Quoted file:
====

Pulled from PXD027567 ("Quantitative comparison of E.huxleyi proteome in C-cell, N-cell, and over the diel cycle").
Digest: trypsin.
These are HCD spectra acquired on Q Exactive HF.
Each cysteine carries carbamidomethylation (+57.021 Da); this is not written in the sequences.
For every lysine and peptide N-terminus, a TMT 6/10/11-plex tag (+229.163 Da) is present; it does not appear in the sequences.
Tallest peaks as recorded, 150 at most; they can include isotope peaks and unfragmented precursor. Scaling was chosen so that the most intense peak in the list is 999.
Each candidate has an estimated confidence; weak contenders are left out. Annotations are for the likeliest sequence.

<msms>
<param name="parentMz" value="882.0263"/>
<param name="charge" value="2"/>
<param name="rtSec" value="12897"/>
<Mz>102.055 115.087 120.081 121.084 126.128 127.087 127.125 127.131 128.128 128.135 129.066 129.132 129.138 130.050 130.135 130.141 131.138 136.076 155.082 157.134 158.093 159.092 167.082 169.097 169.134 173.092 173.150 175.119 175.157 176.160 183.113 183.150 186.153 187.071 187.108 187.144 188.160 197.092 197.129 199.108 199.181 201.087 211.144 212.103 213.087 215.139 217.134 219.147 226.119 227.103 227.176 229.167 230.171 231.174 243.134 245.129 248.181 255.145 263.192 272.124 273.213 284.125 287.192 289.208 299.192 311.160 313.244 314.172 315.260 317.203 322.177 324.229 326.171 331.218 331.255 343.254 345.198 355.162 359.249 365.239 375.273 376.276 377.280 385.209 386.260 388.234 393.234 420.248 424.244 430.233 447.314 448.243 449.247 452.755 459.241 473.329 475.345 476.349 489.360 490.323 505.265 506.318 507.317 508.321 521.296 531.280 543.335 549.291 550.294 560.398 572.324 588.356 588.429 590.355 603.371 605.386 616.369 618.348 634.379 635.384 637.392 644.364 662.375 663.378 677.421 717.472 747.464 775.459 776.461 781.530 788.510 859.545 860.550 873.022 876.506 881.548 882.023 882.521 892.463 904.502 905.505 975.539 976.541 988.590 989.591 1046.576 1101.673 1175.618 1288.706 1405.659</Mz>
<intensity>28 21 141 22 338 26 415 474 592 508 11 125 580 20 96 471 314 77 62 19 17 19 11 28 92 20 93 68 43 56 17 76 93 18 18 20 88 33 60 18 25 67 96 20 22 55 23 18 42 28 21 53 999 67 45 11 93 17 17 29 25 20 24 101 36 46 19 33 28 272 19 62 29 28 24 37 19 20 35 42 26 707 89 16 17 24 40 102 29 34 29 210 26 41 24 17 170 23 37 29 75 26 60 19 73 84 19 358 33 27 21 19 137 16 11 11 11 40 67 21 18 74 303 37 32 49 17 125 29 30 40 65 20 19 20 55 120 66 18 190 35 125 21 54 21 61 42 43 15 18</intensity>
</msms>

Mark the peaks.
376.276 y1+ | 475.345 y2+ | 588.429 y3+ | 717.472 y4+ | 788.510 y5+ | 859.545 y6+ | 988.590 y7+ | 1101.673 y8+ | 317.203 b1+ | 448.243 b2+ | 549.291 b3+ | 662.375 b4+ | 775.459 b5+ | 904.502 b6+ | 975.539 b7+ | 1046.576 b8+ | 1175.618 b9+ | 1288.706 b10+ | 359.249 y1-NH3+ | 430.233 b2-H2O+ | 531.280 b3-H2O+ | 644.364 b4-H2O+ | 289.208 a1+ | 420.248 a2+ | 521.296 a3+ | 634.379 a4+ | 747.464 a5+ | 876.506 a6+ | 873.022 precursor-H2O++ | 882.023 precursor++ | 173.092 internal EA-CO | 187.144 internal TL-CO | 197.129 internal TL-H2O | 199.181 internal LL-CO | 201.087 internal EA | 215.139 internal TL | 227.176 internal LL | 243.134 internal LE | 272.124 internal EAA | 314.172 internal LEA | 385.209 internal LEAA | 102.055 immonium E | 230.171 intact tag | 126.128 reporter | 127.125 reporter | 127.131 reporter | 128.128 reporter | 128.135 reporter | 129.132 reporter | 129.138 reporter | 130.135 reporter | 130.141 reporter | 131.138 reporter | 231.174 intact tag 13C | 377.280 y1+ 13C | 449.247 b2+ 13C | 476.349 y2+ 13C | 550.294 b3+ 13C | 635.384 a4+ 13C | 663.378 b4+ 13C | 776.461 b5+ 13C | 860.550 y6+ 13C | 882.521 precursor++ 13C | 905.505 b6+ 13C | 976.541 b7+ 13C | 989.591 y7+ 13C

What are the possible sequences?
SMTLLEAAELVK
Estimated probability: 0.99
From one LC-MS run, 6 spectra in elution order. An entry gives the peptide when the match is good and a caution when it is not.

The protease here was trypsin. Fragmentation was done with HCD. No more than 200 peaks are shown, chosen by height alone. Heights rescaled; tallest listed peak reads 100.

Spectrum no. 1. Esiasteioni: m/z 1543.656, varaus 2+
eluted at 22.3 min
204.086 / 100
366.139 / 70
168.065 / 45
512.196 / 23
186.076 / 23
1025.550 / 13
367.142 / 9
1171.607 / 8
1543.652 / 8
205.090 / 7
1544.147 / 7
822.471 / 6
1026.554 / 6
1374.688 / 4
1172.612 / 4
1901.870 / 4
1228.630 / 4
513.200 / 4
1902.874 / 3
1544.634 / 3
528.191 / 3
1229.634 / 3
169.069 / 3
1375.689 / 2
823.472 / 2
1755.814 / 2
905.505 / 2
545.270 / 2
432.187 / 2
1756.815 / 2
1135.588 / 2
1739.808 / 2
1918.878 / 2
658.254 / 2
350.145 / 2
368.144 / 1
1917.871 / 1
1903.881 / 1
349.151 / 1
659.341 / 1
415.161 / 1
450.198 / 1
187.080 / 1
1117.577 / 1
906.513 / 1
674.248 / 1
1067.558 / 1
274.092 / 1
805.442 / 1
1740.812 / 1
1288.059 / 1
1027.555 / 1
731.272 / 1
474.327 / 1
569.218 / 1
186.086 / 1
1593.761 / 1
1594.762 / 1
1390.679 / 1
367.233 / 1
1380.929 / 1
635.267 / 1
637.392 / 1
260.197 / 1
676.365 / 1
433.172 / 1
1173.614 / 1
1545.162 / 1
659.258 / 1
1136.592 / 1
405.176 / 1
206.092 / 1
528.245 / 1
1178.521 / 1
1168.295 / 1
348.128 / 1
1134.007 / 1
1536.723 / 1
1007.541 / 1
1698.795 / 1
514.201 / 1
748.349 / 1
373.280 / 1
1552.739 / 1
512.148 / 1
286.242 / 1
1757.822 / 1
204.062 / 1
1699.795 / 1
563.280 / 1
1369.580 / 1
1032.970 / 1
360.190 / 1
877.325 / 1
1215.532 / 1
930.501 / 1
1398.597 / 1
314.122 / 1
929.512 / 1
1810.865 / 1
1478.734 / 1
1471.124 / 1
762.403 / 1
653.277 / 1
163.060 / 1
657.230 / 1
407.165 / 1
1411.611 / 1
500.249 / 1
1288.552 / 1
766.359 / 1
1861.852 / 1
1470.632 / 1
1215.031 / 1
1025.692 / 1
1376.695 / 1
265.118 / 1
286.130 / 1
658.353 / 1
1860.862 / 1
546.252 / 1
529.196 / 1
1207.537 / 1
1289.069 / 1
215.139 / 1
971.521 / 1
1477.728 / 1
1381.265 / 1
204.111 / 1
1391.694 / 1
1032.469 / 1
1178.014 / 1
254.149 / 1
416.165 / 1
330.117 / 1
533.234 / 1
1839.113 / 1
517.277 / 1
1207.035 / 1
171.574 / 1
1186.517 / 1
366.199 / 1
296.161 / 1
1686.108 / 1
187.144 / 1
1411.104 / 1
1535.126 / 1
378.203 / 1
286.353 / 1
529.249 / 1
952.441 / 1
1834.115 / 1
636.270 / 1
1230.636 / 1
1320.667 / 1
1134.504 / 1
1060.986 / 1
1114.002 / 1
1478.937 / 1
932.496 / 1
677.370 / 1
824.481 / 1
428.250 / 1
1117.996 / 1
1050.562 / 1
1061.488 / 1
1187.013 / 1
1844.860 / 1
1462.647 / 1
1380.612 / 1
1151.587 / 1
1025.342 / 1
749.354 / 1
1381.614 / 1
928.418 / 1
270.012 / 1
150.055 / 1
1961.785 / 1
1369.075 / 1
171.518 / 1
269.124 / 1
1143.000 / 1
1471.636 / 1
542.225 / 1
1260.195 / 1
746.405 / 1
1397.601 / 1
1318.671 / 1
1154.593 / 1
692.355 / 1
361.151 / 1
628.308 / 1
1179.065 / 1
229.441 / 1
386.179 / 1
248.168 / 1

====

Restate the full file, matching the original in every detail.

Pulled from PXD027567 ("Quantitative comparison of E.huxleyi proteome in C-cell, N-cell, and over the diel cycle").
Digest: trypsin.
These are HCD spectra acquired on Q Exactive HF.
Each cysteine carries carbamidomethylation (+57.021 Da); this is not written in the sequences.
For every lysine and peptide N-terminus, a TMT 6/10/11-plex tag (+229.163 Da) is present; it does not appear in the sequences.
Tallest peaks as recorded, 150 at most; they can include isotope peaks and unfragmented precursor. Scaling was chosen so that the most intense peak in the list is 999.
Each candidate has an estimated confidence; weak contenders are left out. Annotations are for the likeliest sequence.

<msms>
<param name="parentMz" value="882.0263"/>
<param name="charge" value="2"/>
<param name="rtSec" value="12897"/>
<Mz>102.055 115.087 120.081 121.084 126.128 127.087 127.125 127.131 128.128 128.135 129.066 129.132 129.138 130.050 130.135 130.141 131.138 136.076 155.082 157.134 158.093 159.092 167.082 169.097 169.134 173.092 173.150 175.119 175.157 176.160 183.113 183.150 186.153 187.071 187.108 187.144 188.160 197.092 197.129 199.108 199.181 201.087 211.144 212.103 213.087 215.139 217.134 219.147 226.119 227.103 227.176 229.167 230.171 231.174 243.134 245.129 248.181 255.145 263.192 272.124 273.213 284.125 287.192 289.208 299.192 311.160 313.244 314.172 315.260 317.203 322.177 324.229 326.171 331.218 331.255 343.254 345.198 355.162 359.249 365.239 375.273 376.276 377.280 385.209 386.260 388.234 393.234 420.248 424.244 430.233 447.314 448.243 449.247 452.755 459.241 473.329 475.345 476.349 489.360 490.323 505.265 506.318 507.317 508.321 521.296 531.280 543.335 549.291 550.294 560.398 572.324 588.356 588.429 590.355 603.371 605.386 616.369 618.348 634.379 635.384 637.392 644.364 662.375 663.378 677.421 717.472 747.464 775.459 776.461 781.530 788.510 859.545 860.550 873.022 876.506 881.548 882.023 882.521 892.463 904.502 905.505 975.539 976.541 988.590 989.591 1046.576 1101.673 1175.618 1288.706 1405.659</Mz>
<intensity>28 21 141 22 338 26 415 474 592 508 11 125 580 20 96 471 314 77 62 19 17 19 11 28 92 20 93 68 43 56 17 76 93 18 18 20 88 33 60 18 25 67 96 20 22 55 23 18 42 28 21 53 999 67 45 11 93 17 17 29 25 20 24 101 36 46 19 33 28 272 19 62 29 28 24 37 19 20 35 42 26 707 89 16 17 24 40 102 29 34 29 210 26 41 24 17 170 23 37 29 75 26 60 19 73 84 19 358 33 27 21 19 137 16 11 11 11 40 67 21 18 74 303 37 32 49 17 125 29 30 40 65 20 19 20 55 120 66 18 190 35 125 21 54 21 61 42 43 15 18</intensity>
</msms>

Mark the peaks.
376.276 y1+ | 475.345 y2+ | 588.429 y3+ | 717.472 y4+ | 788.510 y5+ | 859.545 y6+ | 988.590 y7+ | 1101.673 y8+ | 317.203 b1+ | 448.243 b2+ | 549.291 b3+ | 662.375 b4+ | 775.459 b5+ | 904.502 b6+ | 975.539 b7+ | 1046.576 b8+ | 1175.618 b9+ | 1288.706 b10+ | 359.249 y1-NH3+ | 430.233 b2-H2O+ | 531.280 b3-H2O+ | 644.364 b4-H2O+ | 289.208 a1+ | 420.248 a2+ | 521.296 a3+ | 634.379 a4+ | 747.464 a5+ | 876.506 a6+ | 873.022 precursor-H2O++ | 882.023 precursor++ | 173.092 internal EA-CO | 187.144 internal TL-CO | 197.129 internal TL-H2O | 199.181 internal LL-CO | 201.087 internal EA | 215.139 internal TL | 227.176 internal LL | 243.134 internal LE | 272.124 internal EAA | 314.172 internal LEA | 385.209 internal LEAA | 102.055 immonium E | 230.171 intact tag | 126.128 reporter | 127.125 reporter | 127.131 reporter | 128.128 reporter | 128.135 reporter | 129.132 reporter | 129.138 reporter | 130.135 reporter | 130.141 reporter | 131.138 reporter | 231.174 intact tag 13C | 377.280 y1+ 13C | 449.247 b2+ 13C | 476.349 y2+ 13C | 550.294 b3+ 13C | 635.384 a4+ 13C | 663.378 b4+ 13C | 776.461 b5+ 13C | 860.550 y6+ 13C | 882.521 precursor++ 13C | 905.505 b6+ 13C | 976.541 b7+ 13C | 989.591 y7+ 13C

What are the possible sequences?
SMTLLEAAELVK
Estimated probability: 0.99
From one LC-MS run, 6 spectra in elution order. An entry gives the peptide when the match is good and a caution when it is not.

The protease here was trypsin. Fragmentation was done with HCD. No more than 200 peaks are shown, chosen by height alone. Heights rescaled; tallest listed peak reads 100.

Spectrum no. 1. Esiasteioni: m/z 1543.656, varaus 2+
eluted at 22.3 min
204.086 / 100
366.139 / 70
168.065 / 45
512.196 / 23
186.076 / 23
1025.550 / 13
367.142 / 9
1171.607 / 8
1543.652 / 8
205.090 / 7
1544.147 / 7
822.471 / 6
1026.554 / 6
1374.688 / 4
1172.612 / 4
1901.870 / 4
1228.630 / 4
513.200 / 4
1902.874 / 3
1544.634 / 3
528.191 / 3
1229.634 / 3
169.069 / 3
1375.689 / 2
823.472 / 2
1755.814 / 2
905.505 / 2
545.270 / 2
432.187 / 2
1756.815 / 2
1135.588 / 2
1739.808 / 2
1918.878 / 2
658.254 / 2
350.145 / 2
368.144 / 1
1917.871 / 1
1903.881 / 1
349.151 / 1
659.341 / 1
415.161 / 1
450.198 / 1
187.080 / 1
1117.577 / 1
906.513 / 1
674.248 / 1
1067.558 / 1
274.092 / 1
805.442 / 1
1740.812 / 1
1288.059 / 1
1027.555 / 1
731.272 / 1
474.327 / 1
569.218 / 1
186.086 / 1
1593.761 / 1
1594.762 / 1
1390.679 / 1
367.233 / 1
1380.929 / 1
635.267 / 1
637.392 / 1
260.197 / 1
676.365 / 1
433.172 / 1
1173.614 / 1
1545.162 / 1
659.258 / 1
1136.592 / 1
405.176 / 1
206.092 / 1
528.245 / 1
1178.521 / 1
1168.295 / 1
348.128 / 1
1134.007 / 1
1536.723 / 1
1007.541 / 1
1698.795 / 1
514.201 / 1
748.349 / 1
373.280 / 1
1552.739 / 1
512.148 / 1
286.242 / 1
1757.822 / 1
204.062 / 1
1699.795 / 1
563.280 / 1
1369.580 / 1
1032.970 / 1
360.190 / 1
877.325 / 1
1215.532 / 1
930.501 / 1
1398.597 / 1
314.122 / 1
929.512 / 1
1810.865 / 1
1478.734 / 1
1471.124 / 1
762.403 / 1
653.277 / 1
163.060 / 1
657.230 / 1
407.165 / 1
1411.611 / 1
500.249 / 1
1288.552 / 1
766.359 / 1
1861.852 / 1
1470.632 / 1
1215.031 / 1
1025.692 / 1
1376.695 / 1
265.118 / 1
286.130 / 1
658.353 / 1
1860.862 / 1
546.252 / 1
529.196 / 1
1207.537 / 1
1289.069 / 1
215.139 / 1
971.521 / 1
1477.728 / 1
1381.265 / 1
204.111 / 1
1391.694 / 1
1032.469 / 1
1178.014 / 1
254.149 / 1
416.165 / 1
330.117 / 1
533.234 / 1
1839.113 / 1
517.277 / 1
1207.035 / 1
171.574 / 1
1186.517 / 1
366.199 / 1
296.161 / 1
1686.108 / 1
187.144 / 1
1411.104 / 1
1535.126 / 1
378.203 / 1
286.353 / 1
529.249 / 1
952.441 / 1
1834.115 / 1
636.270 / 1
1230.636 / 1
1320.667 / 1
1134.504 / 1
1060.986 / 1
1114.002 / 1
1478.937 / 1
932.496 / 1
677.370 / 1
824.481 / 1
428.250 / 1
1117.996 / 1
1050.562 / 1
1061.488 / 1
1187.013 / 1
1844.860 / 1
1462.647 / 1
1380.612 / 1
1151.587 / 1
1025.342 / 1
749.354 / 1
1381.614 / 1
928.418 / 1
270.012 / 1
150.055 / 1
1961.785 / 1
1369.075 / 1
171.518 / 1
269.124 / 1
1143.000 / 1
1471.636 / 1
542.225 / 1
1260.195 / 1
746.405 / 1
1397.601 / 1
1318.671 / 1
1154.593 / 1
692.355 / 1
361.151 / 1
628.308 / 1
1179.065 / 1
229.441 / 1
386.179 / 1
248.168 / 1